Legal Options If Employees Breach Confidentiality in Singapore
If an employee leaks confidential information from your business, the legal and operational implications are potentially serious. In this article we will discuss:
- What is confidential information
- When breaches of confidentiality might occur
- The potential consequences of a breach of confidentiality
- How to prevent breaches of confidentiality by employees
- What employers can do if employees have breached confidentiality
- How a lawyer can help you prevent breaches of confidentiality, or address breaches that have already occurred
What is Confidential Information?
Confidential information generally refers to any information pertaining to a business that is not publicly available. It may include passwords, emails relating to the business, trade secrets, personal data of individuals and third-parties, pricing information and client information.
Your employment agreements with your employees should clearly define the types of business information that are considered confidential information (and hence cannot be disclosed).
The employment agreements should also state when your employees are allowed to disclose such information. Standard exceptions to the duty not to disclose confidential information include where:
- The law requires such disclosure (e.g. as per a court order)
- The disclosure is necessary in order to file tax returns
- The information has already become publicly available (through some means other than a breach of confidentiality)
When Might Breaches of Confidentiality Occur?
A time to be on high alert for breaches of confidentiality is when an employee leaves to join a competitor. This is a time when employees might be inclined to intentionally take things like client lists or pricing information, which can possibly benefit them in their new job, with them.
However, breaches of confidential information can also happen at any time through sheer carelessness. For example, inadequate cybersecurity measures can result in data being stolen from your business through simple phishing email scams.
Data can also be stolen when more sophisticated spyware is unintentionally installed on a work computer when an employee visits an unsafe website, and the spyware then adjusts the computer’s security settings or connects external hardware to the computer.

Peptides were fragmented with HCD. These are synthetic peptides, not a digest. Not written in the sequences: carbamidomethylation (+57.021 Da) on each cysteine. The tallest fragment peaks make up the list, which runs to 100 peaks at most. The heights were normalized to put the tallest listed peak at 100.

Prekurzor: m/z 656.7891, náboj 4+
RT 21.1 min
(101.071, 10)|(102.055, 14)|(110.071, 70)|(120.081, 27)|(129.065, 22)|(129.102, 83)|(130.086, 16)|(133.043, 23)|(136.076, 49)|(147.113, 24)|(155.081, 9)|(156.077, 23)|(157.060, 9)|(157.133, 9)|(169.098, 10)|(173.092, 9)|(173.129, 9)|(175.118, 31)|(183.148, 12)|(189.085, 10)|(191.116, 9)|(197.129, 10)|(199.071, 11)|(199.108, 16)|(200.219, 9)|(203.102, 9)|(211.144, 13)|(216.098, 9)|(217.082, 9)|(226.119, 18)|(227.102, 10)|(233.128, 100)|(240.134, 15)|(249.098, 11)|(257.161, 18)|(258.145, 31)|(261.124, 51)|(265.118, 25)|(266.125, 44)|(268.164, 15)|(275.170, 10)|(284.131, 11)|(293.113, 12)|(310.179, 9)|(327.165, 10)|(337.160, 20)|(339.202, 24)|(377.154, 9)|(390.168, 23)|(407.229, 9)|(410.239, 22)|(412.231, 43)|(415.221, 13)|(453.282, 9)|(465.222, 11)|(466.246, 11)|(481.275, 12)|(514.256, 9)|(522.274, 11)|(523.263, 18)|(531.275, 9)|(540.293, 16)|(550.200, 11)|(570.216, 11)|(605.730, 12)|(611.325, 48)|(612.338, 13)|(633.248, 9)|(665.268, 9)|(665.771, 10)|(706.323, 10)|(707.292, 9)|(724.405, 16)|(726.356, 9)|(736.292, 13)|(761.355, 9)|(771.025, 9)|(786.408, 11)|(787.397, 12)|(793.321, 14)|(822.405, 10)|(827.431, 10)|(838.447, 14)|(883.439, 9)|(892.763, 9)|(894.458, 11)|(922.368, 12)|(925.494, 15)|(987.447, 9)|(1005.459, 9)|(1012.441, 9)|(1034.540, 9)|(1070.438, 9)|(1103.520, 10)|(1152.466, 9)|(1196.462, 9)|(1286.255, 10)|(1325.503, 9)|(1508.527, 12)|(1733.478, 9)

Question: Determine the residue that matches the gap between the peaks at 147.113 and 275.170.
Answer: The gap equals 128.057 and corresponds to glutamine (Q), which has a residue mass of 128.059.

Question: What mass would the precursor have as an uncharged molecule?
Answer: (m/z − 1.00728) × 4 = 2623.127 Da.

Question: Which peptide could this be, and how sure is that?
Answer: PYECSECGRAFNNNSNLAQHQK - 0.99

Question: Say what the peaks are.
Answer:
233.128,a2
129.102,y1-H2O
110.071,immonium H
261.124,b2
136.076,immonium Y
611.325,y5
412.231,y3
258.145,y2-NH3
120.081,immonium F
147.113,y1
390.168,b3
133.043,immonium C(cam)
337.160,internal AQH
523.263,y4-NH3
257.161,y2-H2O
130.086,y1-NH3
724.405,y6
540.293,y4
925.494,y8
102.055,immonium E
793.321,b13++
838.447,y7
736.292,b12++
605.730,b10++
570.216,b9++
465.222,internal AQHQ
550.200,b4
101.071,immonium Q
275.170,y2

Apart from cyberattacks, careless leaks can occur when employees simply don’t know what information can be shared externally and what information is confidential. They may provide information such as personal contact details of other employees or management to customers or suppliers who call and simply ask for it for apparently reasonable purposes.
What are the Potential Consequences of a Breach of Confidentiality?
The operational risk is obvious and generally well understood: if the information that was disclosed by the employee could give a competitor any kind of competitive advantage against you, you could suffer financial loss arising out of the movement of client revenue from you to that competitor.
The legal risk is that if you were negligent in allowing this leak to occur, your business is vicariously responsible for your employee’s actions, which could place your business in breach of its contractual confidentiality obligations to third-parties.
This could possibly lead to a lawsuit against you for damages and/or it could place your business in breach of its obligations under the Personal Data Protection Act, resulting in an enforcement action against your business by the Personal Data Protection Commission.
How to Prevent Breaches of Confidentiality by Employees
There are a variety of tools available to prevent and limit breaches of confidentiality by employees. Knowing how to deploy them effectively relies on your business having a clearly stated confidentiality policy that is effectively communicated to employees. A lawyer can work with you to craft a confidentiality policy that is feasible for your business.